INTO THE ULU

The last stop during our Chiangmai trip was a 10-acre piece of land about an hour southwest of Chiangmai in the village of Maemut. To get there, we rode along the beautiful valley into the mountains, leaving the urban areas behind us. We saw a motorbike crash right in front of us which really reminded us of the dangers lurking behind the enjoyment. We passed by some touristy venues like river rafting and elephant riding without stopping.

The family house in the middle of everything The family house in the middle of everything

A young family lives at Maemut Garden. Marco is a humble Italian who speaks Thai. Nok is the reason Marco turned his short Chiangmai trip into a permanent stay. They have a two year old baby daughter Serena who entertains us with her budding talent in traditional Thai dancing. Pi Hom is a Thai lady that helps out with everything and made the farm what…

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Lebanese style mulberry syrup

Preserving food is a skill just as important as growing the stuff in the first place, as with everything else here, this is a new area for us. Experimenting and tasting different recipes is an activity that is best performed with people around to help and share knowledge. Different seasons bring different harvests and therefore different products. In our situation it is important to add value to whatever we grow in the garden, whenever possible, and find an outlet for our products where we can connect directly with the end consumer, thereby keeping the quality high and the price reasonable. We have the opportunity of testing new products and recipes thanks also to our farm stay guests and volunteers, we always try to improve the quality of everything we grow and make here.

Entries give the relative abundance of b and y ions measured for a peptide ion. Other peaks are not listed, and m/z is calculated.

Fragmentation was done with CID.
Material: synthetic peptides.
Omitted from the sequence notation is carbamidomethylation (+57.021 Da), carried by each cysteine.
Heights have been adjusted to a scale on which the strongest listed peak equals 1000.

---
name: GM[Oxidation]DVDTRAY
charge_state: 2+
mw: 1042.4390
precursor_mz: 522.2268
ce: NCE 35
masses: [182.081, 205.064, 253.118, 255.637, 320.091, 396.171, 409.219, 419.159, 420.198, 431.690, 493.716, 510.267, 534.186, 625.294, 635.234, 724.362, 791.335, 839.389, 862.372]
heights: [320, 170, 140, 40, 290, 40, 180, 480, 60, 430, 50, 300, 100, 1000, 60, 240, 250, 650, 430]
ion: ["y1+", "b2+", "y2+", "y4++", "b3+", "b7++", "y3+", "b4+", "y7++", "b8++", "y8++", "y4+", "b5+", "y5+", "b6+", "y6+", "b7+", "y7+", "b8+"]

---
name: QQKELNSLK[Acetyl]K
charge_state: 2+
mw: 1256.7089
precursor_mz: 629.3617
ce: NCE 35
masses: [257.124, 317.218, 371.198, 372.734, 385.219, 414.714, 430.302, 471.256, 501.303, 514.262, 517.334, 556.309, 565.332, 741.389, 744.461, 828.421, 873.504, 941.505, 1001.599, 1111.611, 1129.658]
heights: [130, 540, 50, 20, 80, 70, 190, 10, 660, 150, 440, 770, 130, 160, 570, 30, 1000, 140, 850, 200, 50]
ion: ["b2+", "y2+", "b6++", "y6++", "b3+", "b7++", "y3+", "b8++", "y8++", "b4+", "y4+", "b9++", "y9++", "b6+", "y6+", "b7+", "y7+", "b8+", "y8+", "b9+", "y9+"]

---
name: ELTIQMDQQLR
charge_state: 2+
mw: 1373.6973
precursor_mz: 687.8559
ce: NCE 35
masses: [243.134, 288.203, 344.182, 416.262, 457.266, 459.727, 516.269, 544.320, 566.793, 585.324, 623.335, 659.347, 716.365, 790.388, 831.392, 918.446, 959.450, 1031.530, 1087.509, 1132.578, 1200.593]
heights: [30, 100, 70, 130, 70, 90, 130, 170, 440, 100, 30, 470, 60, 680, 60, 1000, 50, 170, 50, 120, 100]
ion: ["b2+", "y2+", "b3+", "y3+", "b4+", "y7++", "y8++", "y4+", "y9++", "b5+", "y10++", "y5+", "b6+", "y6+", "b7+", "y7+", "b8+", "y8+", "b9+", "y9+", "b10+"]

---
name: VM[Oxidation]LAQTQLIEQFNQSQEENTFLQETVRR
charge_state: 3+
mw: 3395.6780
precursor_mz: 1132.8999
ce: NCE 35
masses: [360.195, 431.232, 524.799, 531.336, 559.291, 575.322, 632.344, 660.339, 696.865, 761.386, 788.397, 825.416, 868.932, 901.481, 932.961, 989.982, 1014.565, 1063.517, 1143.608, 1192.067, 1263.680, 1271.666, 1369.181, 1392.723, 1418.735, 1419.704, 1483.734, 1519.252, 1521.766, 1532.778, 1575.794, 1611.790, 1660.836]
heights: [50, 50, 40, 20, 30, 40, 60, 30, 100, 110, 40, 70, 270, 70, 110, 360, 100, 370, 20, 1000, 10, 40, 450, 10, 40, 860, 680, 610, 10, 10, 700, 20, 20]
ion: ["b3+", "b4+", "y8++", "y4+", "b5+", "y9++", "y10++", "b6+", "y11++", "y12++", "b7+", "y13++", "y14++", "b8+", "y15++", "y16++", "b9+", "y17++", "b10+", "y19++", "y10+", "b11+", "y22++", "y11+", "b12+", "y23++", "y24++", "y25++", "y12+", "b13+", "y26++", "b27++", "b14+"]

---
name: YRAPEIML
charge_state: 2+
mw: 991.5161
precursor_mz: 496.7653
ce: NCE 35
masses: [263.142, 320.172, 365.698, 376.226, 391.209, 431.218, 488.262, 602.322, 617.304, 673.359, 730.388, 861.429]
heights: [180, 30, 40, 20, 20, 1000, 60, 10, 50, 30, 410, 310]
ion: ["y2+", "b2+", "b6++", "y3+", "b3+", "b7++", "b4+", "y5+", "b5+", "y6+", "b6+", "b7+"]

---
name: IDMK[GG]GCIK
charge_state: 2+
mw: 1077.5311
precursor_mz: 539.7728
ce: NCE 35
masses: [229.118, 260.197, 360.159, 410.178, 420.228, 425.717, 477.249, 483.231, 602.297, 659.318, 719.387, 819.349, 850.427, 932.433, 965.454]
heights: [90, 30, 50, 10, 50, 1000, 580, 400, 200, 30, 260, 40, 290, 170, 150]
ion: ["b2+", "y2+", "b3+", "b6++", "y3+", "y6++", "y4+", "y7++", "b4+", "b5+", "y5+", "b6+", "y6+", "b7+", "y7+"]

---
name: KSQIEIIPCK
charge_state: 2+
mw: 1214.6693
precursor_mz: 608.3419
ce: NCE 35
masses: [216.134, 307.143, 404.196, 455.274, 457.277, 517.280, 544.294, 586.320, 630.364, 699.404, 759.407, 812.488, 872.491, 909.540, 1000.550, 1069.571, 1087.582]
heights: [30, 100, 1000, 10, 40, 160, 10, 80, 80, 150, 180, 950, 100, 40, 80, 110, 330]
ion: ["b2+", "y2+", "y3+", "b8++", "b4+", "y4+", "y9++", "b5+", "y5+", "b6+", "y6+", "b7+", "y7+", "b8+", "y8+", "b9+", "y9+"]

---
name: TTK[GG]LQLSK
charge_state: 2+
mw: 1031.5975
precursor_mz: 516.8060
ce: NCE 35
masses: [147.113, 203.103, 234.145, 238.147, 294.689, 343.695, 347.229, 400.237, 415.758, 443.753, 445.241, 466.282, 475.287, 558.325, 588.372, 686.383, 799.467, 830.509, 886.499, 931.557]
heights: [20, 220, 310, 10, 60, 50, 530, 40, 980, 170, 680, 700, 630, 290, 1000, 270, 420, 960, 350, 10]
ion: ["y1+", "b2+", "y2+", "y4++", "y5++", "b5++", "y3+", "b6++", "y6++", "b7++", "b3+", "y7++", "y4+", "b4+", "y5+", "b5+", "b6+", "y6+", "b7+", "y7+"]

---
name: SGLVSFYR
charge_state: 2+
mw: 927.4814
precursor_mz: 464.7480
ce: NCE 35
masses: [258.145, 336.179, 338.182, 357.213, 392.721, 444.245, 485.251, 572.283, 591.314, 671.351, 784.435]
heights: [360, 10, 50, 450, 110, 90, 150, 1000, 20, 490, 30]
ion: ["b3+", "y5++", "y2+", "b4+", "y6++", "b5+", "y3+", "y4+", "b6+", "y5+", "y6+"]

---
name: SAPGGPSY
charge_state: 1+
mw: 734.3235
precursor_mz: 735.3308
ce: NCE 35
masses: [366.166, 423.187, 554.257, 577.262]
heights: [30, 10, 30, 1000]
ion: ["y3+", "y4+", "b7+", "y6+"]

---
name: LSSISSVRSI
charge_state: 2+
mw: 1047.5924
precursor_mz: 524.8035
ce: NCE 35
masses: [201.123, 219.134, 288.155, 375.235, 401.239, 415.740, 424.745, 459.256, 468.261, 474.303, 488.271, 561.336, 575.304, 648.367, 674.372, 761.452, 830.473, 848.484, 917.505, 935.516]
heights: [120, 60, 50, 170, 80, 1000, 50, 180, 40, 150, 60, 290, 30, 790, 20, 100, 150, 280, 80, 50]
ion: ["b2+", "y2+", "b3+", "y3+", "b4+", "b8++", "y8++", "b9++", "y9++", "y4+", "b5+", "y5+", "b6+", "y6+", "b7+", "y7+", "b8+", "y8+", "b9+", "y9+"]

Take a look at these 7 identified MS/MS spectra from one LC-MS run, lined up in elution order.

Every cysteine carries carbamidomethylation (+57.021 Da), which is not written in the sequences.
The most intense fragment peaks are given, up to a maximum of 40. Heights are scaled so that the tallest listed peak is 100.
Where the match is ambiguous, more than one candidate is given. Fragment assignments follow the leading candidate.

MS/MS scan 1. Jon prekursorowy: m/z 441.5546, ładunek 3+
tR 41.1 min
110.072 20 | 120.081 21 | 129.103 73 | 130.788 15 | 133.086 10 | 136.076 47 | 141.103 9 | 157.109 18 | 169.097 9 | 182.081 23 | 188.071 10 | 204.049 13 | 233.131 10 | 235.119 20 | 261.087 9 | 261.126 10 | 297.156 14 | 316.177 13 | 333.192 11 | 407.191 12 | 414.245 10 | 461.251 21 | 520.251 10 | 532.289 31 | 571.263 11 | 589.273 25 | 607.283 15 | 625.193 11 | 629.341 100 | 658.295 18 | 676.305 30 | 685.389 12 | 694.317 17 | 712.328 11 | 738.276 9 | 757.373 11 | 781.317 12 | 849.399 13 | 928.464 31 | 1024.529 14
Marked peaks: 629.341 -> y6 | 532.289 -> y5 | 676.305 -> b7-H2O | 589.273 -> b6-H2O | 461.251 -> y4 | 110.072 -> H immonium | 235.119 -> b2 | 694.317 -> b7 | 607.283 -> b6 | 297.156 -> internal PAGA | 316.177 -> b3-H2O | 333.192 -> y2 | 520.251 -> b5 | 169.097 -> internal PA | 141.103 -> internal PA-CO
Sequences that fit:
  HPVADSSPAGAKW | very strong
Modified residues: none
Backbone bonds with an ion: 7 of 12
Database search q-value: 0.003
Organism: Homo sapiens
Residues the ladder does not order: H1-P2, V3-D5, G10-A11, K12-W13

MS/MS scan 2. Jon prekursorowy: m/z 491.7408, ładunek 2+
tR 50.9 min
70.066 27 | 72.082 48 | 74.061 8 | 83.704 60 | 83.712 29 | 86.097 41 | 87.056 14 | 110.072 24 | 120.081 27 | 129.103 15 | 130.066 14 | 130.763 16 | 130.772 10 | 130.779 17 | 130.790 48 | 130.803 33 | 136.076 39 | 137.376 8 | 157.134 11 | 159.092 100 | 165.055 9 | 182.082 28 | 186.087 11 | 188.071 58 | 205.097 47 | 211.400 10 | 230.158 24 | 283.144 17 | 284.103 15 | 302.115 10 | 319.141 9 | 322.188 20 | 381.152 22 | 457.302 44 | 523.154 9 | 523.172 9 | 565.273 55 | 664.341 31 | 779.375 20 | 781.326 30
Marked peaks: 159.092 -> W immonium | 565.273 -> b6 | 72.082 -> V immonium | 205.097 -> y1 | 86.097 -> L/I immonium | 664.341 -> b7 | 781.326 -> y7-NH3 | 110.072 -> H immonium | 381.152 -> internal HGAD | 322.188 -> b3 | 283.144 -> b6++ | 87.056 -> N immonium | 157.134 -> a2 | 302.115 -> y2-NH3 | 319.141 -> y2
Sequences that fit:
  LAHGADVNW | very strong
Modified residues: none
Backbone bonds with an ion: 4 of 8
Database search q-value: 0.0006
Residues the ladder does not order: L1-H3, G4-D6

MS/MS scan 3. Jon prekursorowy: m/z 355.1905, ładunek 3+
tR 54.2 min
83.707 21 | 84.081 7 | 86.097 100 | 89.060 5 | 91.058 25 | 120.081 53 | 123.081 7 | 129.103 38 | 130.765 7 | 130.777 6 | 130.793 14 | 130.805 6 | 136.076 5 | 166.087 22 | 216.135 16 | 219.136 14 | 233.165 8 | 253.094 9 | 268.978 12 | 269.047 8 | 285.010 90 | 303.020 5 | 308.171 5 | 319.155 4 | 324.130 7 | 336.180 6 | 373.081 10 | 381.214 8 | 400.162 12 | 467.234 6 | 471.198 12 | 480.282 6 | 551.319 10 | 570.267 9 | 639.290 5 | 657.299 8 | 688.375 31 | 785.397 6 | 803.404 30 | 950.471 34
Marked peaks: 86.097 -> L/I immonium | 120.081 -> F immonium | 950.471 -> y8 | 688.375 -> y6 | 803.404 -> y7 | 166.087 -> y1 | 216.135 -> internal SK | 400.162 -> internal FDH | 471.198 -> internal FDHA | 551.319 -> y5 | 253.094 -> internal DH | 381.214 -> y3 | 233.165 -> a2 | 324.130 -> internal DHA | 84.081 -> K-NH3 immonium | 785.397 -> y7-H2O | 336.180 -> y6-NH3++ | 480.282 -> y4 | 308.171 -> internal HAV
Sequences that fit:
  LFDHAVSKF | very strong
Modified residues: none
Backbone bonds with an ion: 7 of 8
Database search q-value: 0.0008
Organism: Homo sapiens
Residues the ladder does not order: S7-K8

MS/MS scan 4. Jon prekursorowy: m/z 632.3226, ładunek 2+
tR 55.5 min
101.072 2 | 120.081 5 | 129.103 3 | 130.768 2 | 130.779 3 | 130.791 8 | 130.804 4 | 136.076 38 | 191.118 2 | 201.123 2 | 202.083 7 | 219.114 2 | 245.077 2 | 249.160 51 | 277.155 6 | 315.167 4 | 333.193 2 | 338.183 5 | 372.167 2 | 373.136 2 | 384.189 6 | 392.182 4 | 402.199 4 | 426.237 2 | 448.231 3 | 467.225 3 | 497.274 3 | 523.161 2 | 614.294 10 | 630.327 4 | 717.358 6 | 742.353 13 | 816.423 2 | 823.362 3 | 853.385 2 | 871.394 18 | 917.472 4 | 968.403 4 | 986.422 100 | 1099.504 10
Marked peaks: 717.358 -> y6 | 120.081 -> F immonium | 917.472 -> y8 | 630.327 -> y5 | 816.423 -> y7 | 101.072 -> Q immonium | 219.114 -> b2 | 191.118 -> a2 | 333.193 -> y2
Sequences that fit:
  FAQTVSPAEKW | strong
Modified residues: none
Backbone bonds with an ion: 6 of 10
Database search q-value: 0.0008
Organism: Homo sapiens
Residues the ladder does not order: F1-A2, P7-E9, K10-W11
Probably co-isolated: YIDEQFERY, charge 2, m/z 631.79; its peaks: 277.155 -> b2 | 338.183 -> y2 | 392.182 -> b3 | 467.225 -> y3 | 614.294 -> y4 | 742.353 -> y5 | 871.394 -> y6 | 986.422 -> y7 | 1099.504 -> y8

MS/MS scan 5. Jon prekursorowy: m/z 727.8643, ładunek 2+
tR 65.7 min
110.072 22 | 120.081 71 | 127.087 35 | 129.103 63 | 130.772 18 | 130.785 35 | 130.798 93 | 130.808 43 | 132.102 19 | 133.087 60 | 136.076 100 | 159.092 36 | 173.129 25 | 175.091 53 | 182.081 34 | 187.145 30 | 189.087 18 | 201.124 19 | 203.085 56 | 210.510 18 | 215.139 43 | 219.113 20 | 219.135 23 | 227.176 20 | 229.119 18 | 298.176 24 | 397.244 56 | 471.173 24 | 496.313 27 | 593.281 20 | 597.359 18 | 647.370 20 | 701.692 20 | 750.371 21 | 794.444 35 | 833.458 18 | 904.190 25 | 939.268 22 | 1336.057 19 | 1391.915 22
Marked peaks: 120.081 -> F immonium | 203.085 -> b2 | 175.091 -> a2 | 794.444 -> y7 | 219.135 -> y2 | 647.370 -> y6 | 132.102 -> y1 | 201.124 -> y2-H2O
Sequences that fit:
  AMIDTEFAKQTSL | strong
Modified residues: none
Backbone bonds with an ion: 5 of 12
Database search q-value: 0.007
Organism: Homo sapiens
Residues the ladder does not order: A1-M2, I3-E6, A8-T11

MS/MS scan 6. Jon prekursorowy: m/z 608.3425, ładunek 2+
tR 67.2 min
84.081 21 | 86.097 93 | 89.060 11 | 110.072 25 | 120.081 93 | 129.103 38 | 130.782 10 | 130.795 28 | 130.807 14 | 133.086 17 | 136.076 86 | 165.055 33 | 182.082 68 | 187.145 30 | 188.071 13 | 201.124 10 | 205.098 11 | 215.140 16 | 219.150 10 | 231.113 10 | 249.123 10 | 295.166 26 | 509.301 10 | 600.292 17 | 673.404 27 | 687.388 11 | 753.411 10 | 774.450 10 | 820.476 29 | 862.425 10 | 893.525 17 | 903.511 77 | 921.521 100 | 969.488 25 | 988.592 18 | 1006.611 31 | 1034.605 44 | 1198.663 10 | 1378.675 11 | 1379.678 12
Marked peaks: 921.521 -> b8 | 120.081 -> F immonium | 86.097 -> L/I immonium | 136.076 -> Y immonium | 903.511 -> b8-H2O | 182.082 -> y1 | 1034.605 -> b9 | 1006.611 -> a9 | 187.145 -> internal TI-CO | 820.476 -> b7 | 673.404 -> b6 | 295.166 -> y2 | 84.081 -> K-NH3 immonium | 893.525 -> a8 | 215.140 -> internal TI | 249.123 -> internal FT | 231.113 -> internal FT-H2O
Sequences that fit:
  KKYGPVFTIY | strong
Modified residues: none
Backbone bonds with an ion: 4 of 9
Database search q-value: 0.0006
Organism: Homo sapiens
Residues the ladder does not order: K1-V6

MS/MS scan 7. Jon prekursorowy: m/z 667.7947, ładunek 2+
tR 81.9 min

Mulberry syrup, or for a more exotic sound, Sharab El Toot, is one way of dealing with excess mulberries, a problem which will only get worse in the years to come! Here we used three kilos of ripe mulberries, harvested easily over three days, the trees are full of berries now and will be producing probably for another two weeks or more.

The recipe comes from here. A variation in the recipe using honey instead of sugar can be found here, will try this next time.

At the first attempt it took about two full hours’ work to produce four bottles of syrup, so some labour saving strategy is definitely in order, but it’s very hot now and I have not much else that I want to be doing in the afternoons, it’s a nice job to do in the shade, under a slowly turning fan.

This syrup is really excellent, diluted in water and ice with a few mint leaves and a squeeze of lime. After testing the fruits of today’s labours, imagining myself on a sunny terrace in Beirut looking at the Mediterranean sea, it was time to get back out in the garden where, in a quick twenty minutes, we harvested a further kilo of ripe berries, now I just need to go and find some more old bottles from somewhere and do it all over again in a couple of days.